Collateral Consequences of Domestic Violence Findings Can be Worse than Criminal Penalties

According to the 2005 Survey of Violence Victimization in New Mexico, one out of every four adults in New Mexico will be a victim of domestic violence during their lifetime. In 2007, there were 22,286 domestic violence incidents reported to law enforcement within the state.

Domestic violence is a serious crime with severe and far-reaching consequences for both the victim and the alleged perpetrator. For purposes of this article, we are focusing on the consequences for the alleged perpetrator.

Aside from serious criminal penalties, there are several many other consequences to a domestic violence conviction and even to allegations of domestic violence. These are often referred to as collateral consequences.

Domestic violence charges can follow an individual around for a very long time and become a factor in several unexpected situations. Findings of domestic violence can have disastrous immigration consequences for non-citizens. A finding of domestic violence can also impact the right to carry a firearm. Additionally, a domestic violence conviction can affect an individual‘s employment, security clearances, student loan, and scholarship eligibility.

Domestic violence charges are especially serious for non-citizens. Even in the absence of a domestic violence conviction, non-citizens may face deportation, loss of immigration status, and future inadmissibility into the U.S. In many cases, admission of guilt alone may trigger deportation or loss of immigration status. Making the situation even more difficult for non-citizens, Early Intervention Programs, Conditional Discharges, and Deferred Sentences that ultimately end in a dismissal of charges may require a defendant to admit guilt. Since admitting guilt may lead to deportation and other negative immigration consequences, even otherwise very favorable outcomes are not available to the non-citizen.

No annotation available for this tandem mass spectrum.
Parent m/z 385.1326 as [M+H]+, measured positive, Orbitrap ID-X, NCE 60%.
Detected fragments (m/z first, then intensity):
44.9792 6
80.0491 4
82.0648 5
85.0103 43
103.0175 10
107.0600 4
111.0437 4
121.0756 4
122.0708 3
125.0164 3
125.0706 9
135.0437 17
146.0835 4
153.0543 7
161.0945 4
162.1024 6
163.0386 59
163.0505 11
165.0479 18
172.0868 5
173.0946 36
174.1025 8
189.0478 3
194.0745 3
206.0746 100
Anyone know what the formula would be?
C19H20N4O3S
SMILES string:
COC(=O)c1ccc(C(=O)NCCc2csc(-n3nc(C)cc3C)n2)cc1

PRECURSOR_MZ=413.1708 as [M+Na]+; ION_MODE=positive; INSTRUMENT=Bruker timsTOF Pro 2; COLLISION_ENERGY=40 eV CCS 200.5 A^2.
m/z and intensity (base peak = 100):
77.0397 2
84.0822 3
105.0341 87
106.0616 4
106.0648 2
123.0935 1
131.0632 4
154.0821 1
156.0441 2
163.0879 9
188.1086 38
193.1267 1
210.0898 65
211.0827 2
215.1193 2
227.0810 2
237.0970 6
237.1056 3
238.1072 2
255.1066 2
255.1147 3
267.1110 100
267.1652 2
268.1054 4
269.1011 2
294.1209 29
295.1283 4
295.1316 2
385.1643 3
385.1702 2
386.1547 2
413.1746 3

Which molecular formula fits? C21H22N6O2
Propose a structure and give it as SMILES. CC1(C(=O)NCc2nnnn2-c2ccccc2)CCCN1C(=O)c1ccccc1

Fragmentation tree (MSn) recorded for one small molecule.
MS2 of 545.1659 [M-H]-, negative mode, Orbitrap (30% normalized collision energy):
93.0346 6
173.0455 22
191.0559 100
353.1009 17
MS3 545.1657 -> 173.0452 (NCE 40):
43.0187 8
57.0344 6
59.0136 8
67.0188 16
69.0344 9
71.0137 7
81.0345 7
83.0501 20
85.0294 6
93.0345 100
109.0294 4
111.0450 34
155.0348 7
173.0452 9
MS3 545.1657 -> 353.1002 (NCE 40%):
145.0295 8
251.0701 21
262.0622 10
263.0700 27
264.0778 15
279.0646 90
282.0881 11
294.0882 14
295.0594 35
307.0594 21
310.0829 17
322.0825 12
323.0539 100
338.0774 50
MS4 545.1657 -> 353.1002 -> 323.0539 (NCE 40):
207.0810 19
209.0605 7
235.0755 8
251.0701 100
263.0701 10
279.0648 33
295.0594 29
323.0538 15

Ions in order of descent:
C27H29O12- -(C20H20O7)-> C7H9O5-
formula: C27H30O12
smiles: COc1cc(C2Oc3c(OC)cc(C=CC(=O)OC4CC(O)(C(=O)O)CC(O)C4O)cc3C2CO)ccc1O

Under both New Mexico and federal law, a person convicted of domestic violence may not possess a license to carry a firearm. Under federal law, the loss of the license is permanent, and each violation of this law carries a possible prison sentence of up to ten years. This can be especially damaging if the defendant‘s job requires carrying a firearm, like police officers, members of the armed forces, or armed guards. A domestic violence conviction also bars an individual from hunting with a firearm.

A conviction for domestic violence will have other serious employment consequences. A growing number of employers conduct background checks on prospective employees and are generally reluctant to hire an individual convicted of a crime. It is estimated that up to two thirds of employers will not hire an individual with a criminal record. Worse yet for a those charged with domestic violence, a finding of domestic violence may itself disqualify the person for many jobs.

Furthermore, a conviction of domestic violence may trigger the revocation of a number of state-issued and/or professional licenses or make an individual ineligible to obtain a license. These may include medical, nursing, contractor, education, real estate, or several types of care licenses. An individual‘s government security clearance or ability to obtain clearance may also be compromised by allegations of domestic violence, especially if the particular clearance requires the individual to carry a firearm.

Domestic violence convictions will affect an individual‘s eligibility to obtain a student loan or scholarships in many cases. Many public and private institutions ask scholarship and student loan applicants whether they have been convicted of a domestic violence crime and consider it a factor when making a decision. Other scholarships, including some ROTC scholarships specifically make individuals who have a domestic violence conviction ineligible.

If you are being accused of domestic violence, it is important to understand and consider all of these collateral consequences as your case proceeds. It is especially important to understand these issues when deciding whether or not to accept a plea offer. An experienced criminal defense attorney will be able to explain this to you and to help guide you through a very difficult process.


Related Reading:

Domestic Violence Early Intervention Programs in New Mexico
Armed Forces Eligibility Consequences of Criminal Convictions
Firearms and Domestic Violence: A Toxic Mix

Collins & Collins, P.C.
Albuquerque Attorneys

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